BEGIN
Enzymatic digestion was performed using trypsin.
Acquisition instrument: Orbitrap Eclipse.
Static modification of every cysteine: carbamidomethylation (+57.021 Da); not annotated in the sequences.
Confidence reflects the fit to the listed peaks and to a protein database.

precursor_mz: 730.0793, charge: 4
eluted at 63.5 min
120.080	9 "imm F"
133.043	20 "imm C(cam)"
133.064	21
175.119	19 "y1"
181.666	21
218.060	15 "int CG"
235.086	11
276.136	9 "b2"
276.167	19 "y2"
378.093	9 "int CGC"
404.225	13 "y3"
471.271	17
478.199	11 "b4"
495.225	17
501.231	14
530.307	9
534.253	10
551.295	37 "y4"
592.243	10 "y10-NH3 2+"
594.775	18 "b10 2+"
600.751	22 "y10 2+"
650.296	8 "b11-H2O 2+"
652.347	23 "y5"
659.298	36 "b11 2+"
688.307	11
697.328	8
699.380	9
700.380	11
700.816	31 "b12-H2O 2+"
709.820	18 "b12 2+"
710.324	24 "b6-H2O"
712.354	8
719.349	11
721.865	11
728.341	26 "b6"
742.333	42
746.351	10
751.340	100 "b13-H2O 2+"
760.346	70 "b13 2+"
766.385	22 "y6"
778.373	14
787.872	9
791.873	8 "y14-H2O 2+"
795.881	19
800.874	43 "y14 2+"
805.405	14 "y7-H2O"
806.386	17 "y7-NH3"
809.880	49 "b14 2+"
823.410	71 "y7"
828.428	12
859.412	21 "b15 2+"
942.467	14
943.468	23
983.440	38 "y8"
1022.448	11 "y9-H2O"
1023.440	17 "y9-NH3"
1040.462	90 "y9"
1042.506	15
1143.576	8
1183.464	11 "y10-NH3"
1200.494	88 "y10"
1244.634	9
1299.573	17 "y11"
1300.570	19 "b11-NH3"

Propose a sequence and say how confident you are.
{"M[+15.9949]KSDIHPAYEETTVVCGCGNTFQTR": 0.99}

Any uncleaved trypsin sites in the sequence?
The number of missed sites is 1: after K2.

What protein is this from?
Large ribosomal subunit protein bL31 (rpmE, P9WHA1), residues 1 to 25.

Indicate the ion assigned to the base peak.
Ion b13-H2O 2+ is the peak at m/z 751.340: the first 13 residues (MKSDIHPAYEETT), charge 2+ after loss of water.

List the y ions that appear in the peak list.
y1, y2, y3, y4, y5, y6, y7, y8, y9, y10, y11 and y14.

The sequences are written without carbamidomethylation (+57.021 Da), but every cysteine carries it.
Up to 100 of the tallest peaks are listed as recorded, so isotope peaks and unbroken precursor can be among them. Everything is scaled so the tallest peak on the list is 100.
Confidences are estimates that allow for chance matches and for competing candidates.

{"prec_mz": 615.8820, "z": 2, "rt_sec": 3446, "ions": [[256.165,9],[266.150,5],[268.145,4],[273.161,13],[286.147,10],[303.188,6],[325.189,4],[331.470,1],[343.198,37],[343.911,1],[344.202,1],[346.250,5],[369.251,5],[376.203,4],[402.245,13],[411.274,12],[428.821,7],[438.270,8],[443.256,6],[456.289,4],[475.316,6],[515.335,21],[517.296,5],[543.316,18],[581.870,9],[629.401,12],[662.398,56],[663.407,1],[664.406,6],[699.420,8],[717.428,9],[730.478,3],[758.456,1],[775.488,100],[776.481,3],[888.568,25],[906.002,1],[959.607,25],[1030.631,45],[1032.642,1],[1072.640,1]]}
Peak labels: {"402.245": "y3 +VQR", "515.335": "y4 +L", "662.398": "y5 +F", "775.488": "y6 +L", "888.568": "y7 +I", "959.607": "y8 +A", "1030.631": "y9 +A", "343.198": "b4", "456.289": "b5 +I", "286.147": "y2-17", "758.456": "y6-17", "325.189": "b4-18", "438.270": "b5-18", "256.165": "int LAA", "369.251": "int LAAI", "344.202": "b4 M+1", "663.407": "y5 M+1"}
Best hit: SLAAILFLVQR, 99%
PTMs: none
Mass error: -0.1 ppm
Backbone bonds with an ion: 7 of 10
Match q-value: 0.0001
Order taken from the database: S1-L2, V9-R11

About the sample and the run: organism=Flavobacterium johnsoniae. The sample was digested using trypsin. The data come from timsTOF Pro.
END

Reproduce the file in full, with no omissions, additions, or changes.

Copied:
Enzymatic digestion was performed using trypsin.
Acquisition instrument: Orbitrap Eclipse.
Static modification of every cysteine: carbamidomethylation (+57.021 Da); not annotated in the sequences.
Confidence reflects the fit to the listed peaks and to a protein database.

precursor_mz: 730.0793, charge: 4
eluted at 63.5 min
120.080	9 "imm F"
133.043	20 "imm C(cam)"
133.064	21
175.119	19 "y1"
181.666	21
218.060	15 "int CG"
235.086	11
276.136	9 "b2"
276.167	19 "y2"
378.093	9 "int CGC"
404.225	13 "y3"
471.271	17
478.199	11 "b4"
495.225	17
501.231	14
530.307	9
534.253	10
551.295	37 "y4"
592.243	10 "y10-NH3 2+"
594.775	18 "b10 2+"
600.751	22 "y10 2+"
650.296	8 "b11-H2O 2+"
652.347	23 "y5"
659.298	36 "b11 2+"
688.307	11
697.328	8
699.380	9
700.380	11
700.816	31 "b12-H2O 2+"
709.820	18 "b12 2+"
710.324	24 "b6-H2O"
712.354	8
719.349	11
721.865	11
728.341	26 "b6"
742.333	42
746.351	10
751.340	100 "b13-H2O 2+"
760.346	70 "b13 2+"
766.385	22 "y6"
778.373	14
787.872	9
791.873	8 "y14-H2O 2+"
795.881	19
800.874	43 "y14 2+"
805.405	14 "y7-H2O"
806.386	17 "y7-NH3"
809.880	49 "b14 2+"
823.410	71 "y7"
828.428	12
859.412	21 "b15 2+"
942.467	14
943.468	23
983.440	38 "y8"
1022.448	11 "y9-H2O"
1023.440	17 "y9-NH3"
1040.462	90 "y9"
1042.506	15
1143.576	8
1183.464	11 "y10-NH3"
1200.494	88 "y10"
1244.634	9
1299.573	17 "y11"
1300.570	19 "b11-NH3"

Propose a sequence and say how confident you are.
{"M[+15.9949]KSDIHPAYEETTVVCGCGNTFQTR": 0.99}

Any uncleaved trypsin sites in the sequence?
The number of missed sites is 1: after K2.

What protein is this from?
Large ribosomal subunit protein bL31 (rpmE, P9WHA1), residues 1 to 25.

Indicate the ion assigned to the base peak.
Ion b13-H2O 2+ is the peak at m/z 751.340: the first 13 residues (MKSDIHPAYEETT), charge 2+ after loss of water.

List the y ions that appear in the peak list.
y1, y2, y3, y4, y5, y6, y7, y8, y9, y10, y11 and y14.

The sequences are written without carbamidomethylation (+57.021 Da), but every cysteine carries it.
Up to 100 of the tallest peaks are listed as recorded, so isotope peaks and unbroken precursor can be among them. Everything is scaled so the tallest peak on the list is 100.
Confidences are estimates that allow for chance matches and for competing candidates.

{"prec_mz": 615.8820, "z": 2, "rt_sec": 3446, "ions": [[256.165,9],[266.150,5],[268.145,4],[273.161,13],[286.147,10],[303.188,6],[325.189,4],[331.470,1],[343.198,37],[343.911,1],[344.202,1],[346.250,5],[369.251,5],[376.203,4],[402.245,13],[411.274,12],[428.821,7],[438.270,8],[443.256,6],[456.289,4],[475.316,6],[515.335,21],[517.296,5],[543.316,18],[581.870,9],[629.401,12],[662.398,56],[663.407,1],[664.406,6],[699.420,8],[717.428,9],[730.478,3],[758.456,1],[775.488,100],[776.481,3],[888.568,25],[906.002,1],[959.607,25],[1030.631,45],[1032.642,1],[1072.640,1]]}
Peak labels: {"402.245": "y3 +VQR", "515.335": "y4 +L", "662.398": "y5 +F", "775.488": "y6 +L", "888.568": "y7 +I", "959.607": "y8 +A", "1030.631": "y9 +A", "343.198": "b4", "456.289": "b5 +I", "286.147": "y2-17", "758.456": "y6-17", "325.189": "b4-18", "438.270": "b5-18", "256.165": "int LAA", "369.251": "int LAAI", "344.202": "b4 M+1", "663.407": "y5 M+1"}
Best hit: SLAAILFLVQR, 99%
PTMs: none
Mass error: -0.1 ppm
Backbone bonds with an ion: 7 of 10
Match q-value: 0.0001
Order taken from the database: S1-L2, V9-R11

About the sample and the run: organism=Flavobacterium johnsoniae. The sample was digested using trypsin. The data come from timsTOF Pro.